Lately I have been reading, with profit and enjoyment, Glenn W. Olsen’s masterly The Turn to Transcendence (CUA Press, 2010). With regard to modern styles of church architecture (pp. 292-3), the complaints of its critics, he says,
often resulted in an uncritical rejection of the new, but what the more serious critics of modernism targeted . . . was an architecture which had forgotten its purpose. The goal of much ‘modern’ ecclesiastical architecture seemed to be the reaction of an abstract space so denuded of iconic connections with the past that the church building evokes more a sense of puzzlement than of mystery.
He goes on to cite Sidney Callahan’s lament on “the sterility and lack of mystery and sacramentality of many contemporary (American) churches”:
In a real cathedral or church my spirit expands if there are dim corners where worshippers can pray privately before illuminated icons and banks of vigil lights . . . . Without this transcendent eschatological dimension of worship, fully embodied in art, music, beauty, ritual, and sacred space, Cromwell wins. . . . Habitual exposure to the stripped-down aesthetic of a school cafeteria or supermarket presents peculiar difficulties for the spirit.
Surely Christians interested in truth and beauty would be dismayed at a secularized aesthetic imposed on the places they meet for worship (all understanding that, faut de mieux, Christians can worship anywhere). And one can certainly sympathize with someone who, loving large iconic banquets, feels that the minimizing of Christian symbolism in churches is also the minimalization of their Christianity.
But what would he say of the New England meeting house with its bright, white clapboards, its place at the head of the green with surrounding oaks and maples, so glorious in the autumn, the Lord’s Table with the people and below the high pulpit for the declaration of the Word, with the light from its windows playing over woody sanctuary, reverberating with Psalms? Can one find the ghost of Cromwell here? And if so, is it a maleficent spirit? Have the altars indeed been stripped in accordance with the dictates of secularism or anti-religion–or have the objects of idolatry simply been removed so God can more readily be worshipped in spirit and truth?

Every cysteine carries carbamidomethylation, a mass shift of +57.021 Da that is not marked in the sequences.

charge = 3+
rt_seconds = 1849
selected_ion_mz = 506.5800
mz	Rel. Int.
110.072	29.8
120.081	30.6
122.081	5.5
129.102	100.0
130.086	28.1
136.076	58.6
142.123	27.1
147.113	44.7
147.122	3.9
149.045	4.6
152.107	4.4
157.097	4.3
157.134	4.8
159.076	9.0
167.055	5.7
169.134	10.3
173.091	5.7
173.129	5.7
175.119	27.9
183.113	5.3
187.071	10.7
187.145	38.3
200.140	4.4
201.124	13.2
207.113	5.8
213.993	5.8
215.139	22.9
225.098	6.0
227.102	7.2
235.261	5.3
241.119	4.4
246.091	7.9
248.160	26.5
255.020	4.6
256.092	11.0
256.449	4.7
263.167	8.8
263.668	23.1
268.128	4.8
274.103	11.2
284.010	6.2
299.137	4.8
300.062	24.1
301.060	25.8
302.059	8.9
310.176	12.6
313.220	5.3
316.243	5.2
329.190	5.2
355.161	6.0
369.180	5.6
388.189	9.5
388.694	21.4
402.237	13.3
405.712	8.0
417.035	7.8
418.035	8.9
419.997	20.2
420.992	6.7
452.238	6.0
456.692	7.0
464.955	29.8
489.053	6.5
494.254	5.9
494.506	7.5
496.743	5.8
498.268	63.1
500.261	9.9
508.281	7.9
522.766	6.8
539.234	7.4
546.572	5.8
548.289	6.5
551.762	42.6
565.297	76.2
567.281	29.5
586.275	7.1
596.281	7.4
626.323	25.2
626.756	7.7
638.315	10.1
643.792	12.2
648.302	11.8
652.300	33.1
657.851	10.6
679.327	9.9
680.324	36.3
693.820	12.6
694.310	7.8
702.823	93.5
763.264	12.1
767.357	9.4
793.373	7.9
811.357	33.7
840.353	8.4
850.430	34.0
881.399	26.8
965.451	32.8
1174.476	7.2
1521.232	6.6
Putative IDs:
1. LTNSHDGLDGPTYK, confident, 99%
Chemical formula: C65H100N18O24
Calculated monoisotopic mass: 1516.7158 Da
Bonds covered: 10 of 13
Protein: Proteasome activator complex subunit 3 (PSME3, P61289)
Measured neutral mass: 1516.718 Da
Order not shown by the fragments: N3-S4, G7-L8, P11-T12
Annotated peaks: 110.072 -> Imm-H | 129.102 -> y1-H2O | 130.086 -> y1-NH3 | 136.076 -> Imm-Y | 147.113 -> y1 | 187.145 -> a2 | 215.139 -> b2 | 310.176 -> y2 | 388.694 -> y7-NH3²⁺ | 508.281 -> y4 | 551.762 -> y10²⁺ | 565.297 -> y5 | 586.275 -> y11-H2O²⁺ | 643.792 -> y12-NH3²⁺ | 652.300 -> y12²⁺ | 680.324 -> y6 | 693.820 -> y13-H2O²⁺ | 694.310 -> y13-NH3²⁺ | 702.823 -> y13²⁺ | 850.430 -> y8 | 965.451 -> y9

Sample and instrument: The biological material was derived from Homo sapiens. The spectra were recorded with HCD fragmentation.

We must take great care here not to divide from each other unnecessarily, in unreflective reaction to identify another form of beauty as ugliness in mere accordance with our tastes–without surrendering to the temptation to relinquish the judgment we are always called upon to make on what is good, true and beautiful, and so also necessarily on what is bad, false, and ugly.
Let us agree that beauty and truth may be given in complexity or simplicity, and let us also agree that there is no Christian worship apart from a full table of the symbols of our faith. Then we may go on to ask what is really happening in the worship. Might we also agree that every discrete set of tastes and tendencies has its own potential idolatries and sectarian (that is, heretical) temptations? In other places I have suggested that the “catholic” tendencies, as exemplified in the Callahan quotation above, are those of the jungle, and the “protestant” ones, for which he uses Cromwell as a symbol, those of the desert–one, the tendency to overproliferate and the other, in reaction, to denude.
This does not call for a via media as the Christian standard, but understanding and wisdom–not the study of art and artifice, or lack thereof, in and of themselves–but of what these are doing among the people. While secularity, simple or complex, is un-Christian, neither symbolic copiousness nor parsimony in or of themselves are indications of it.
The judgment that must be made is of a spiritual nature and is a pastoral responsibility. I believe it is possible that, despite frequent failures in our history in this regard (the iconoclastic controversy rages as fiercely as ever it has), it is possible, in the Spirit–given who He is–for credally united pastors to agree, and to say on such matters, “It seemed good to the Holy Spirit and to us. . . .”